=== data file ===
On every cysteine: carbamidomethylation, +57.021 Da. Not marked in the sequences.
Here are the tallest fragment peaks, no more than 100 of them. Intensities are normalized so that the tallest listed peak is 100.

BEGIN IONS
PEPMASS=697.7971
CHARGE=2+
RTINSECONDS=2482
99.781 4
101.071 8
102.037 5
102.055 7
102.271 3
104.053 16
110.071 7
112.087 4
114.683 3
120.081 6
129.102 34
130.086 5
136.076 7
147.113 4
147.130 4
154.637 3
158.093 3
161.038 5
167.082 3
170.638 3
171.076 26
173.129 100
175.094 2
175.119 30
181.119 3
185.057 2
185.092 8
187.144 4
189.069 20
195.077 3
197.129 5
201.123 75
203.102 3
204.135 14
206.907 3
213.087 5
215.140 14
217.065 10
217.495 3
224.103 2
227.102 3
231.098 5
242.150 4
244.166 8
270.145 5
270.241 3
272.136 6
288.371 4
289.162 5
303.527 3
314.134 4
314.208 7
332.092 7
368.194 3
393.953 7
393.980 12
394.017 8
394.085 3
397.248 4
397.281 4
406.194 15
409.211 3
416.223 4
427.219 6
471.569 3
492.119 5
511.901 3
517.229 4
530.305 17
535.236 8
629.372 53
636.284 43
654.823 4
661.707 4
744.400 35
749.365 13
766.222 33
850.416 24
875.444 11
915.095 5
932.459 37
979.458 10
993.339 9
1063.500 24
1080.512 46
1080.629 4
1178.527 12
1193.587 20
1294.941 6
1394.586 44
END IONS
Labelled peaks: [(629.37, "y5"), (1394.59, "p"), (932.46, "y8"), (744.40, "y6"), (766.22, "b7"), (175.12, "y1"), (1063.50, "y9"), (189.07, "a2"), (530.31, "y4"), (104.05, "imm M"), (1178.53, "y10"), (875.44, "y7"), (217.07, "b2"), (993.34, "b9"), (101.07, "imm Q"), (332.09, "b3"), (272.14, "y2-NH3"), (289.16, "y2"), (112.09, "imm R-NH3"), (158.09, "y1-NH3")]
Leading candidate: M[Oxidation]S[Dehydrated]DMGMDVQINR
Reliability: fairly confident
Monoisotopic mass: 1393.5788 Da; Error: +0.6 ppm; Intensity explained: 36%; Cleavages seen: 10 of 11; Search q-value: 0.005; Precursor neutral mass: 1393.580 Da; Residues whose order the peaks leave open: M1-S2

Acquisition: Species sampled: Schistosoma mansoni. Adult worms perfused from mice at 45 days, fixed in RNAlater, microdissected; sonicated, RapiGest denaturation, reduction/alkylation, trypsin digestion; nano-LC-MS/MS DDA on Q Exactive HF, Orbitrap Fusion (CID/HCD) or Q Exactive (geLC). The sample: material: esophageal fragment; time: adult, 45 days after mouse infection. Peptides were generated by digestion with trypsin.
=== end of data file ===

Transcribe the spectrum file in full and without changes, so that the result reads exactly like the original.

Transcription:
On every cysteine: carbamidomethylation, +57.021 Da. Not marked in the sequences.
Here are the tallest fragment peaks, no more than 100 of them. Intensities are normalized so that the tallest listed peak is 100.

BEGIN IONS
PEPMASS=697.7971
CHARGE=2+
RTINSECONDS=2482
99.781 4
101.071 8
102.037 5
102.055 7
102.271 3
104.053 16
110.071 7
112.087 4
114.683 3
120.081 6
129.102 34
130.086 5
136.076 7
147.113 4
147.130 4
154.637 3
158.093 3
161.038 5
167.082 3
170.638 3
171.076 26
173.129 100
175.094 2
175.119 30
181.119 3
185.057 2
185.092 8
187.144 4
189.069 20
195.077 3
197.129 5
201.123 75
203.102 3
204.135 14
206.907 3
213.087 5
215.140 14
217.065 10
217.495 3
224.103 2
227.102 3
231.098 5
242.150 4
244.166 8
270.145 5
270.241 3
272.136 6
288.371 4
289.162 5
303.527 3
314.134 4
314.208 7
332.092 7
368.194 3
393.953 7
393.980 12
394.017 8
394.085 3
397.248 4
397.281 4
406.194 15
409.211 3
416.223 4
427.219 6
471.569 3
492.119 5
511.901 3
517.229 4
530.305 17
535.236 8
629.372 53
636.284 43
654.823 4
661.707 4
744.400 35
749.365 13
766.222 33
850.416 24
875.444 11
915.095 5
932.459 37
979.458 10
993.339 9
1063.500 24
1080.512 46
1080.629 4
1178.527 12
1193.587 20
1294.941 6
1394.586 44
END IONS
Labelled peaks: [(629.37, "y5"), (1394.59, "p"), (932.46, "y8"), (744.40, "y6"), (766.22, "b7"), (175.12, "y1"), (1063.50, "y9"), (189.07, "a2"), (530.31, "y4"), (104.05, "imm M"), (1178.53, "y10"), (875.44, "y7"), (217.07, "b2"), (993.34, "b9"), (101.07, "imm Q"), (332.09, "b3"), (272.14, "y2-NH3"), (289.16, "y2"), (112.09, "imm R-NH3"), (158.09, "y1-NH3")]
Leading candidate: M[Oxidation]S[Dehydrated]DMGMDVQINR
Reliability: fairly confident
Monoisotopic mass: 1393.5788 Da; Error: +0.6 ppm; Intensity explained: 36%; Cleavages seen: 10 of 11; Search q-value: 0.005; Precursor neutral mass: 1393.580 Da; Residues whose order the peaks leave open: M1-S2

Acquisition: Species sampled: Schistosoma mansoni. Adult worms perfused from mice at 45 days, fixed in RNAlater, microdissected; sonicated, RapiGest denaturation, reduction/alkylation, trypsin digestion; nano-LC-MS/MS DDA on Q Exactive HF, Orbitrap Fusion (CID/HCD) or Q Exactive (geLC). The sample: material: esophageal fragment; time: adult, 45 days after mouse infection. Peptides were generated by digestion with trypsin.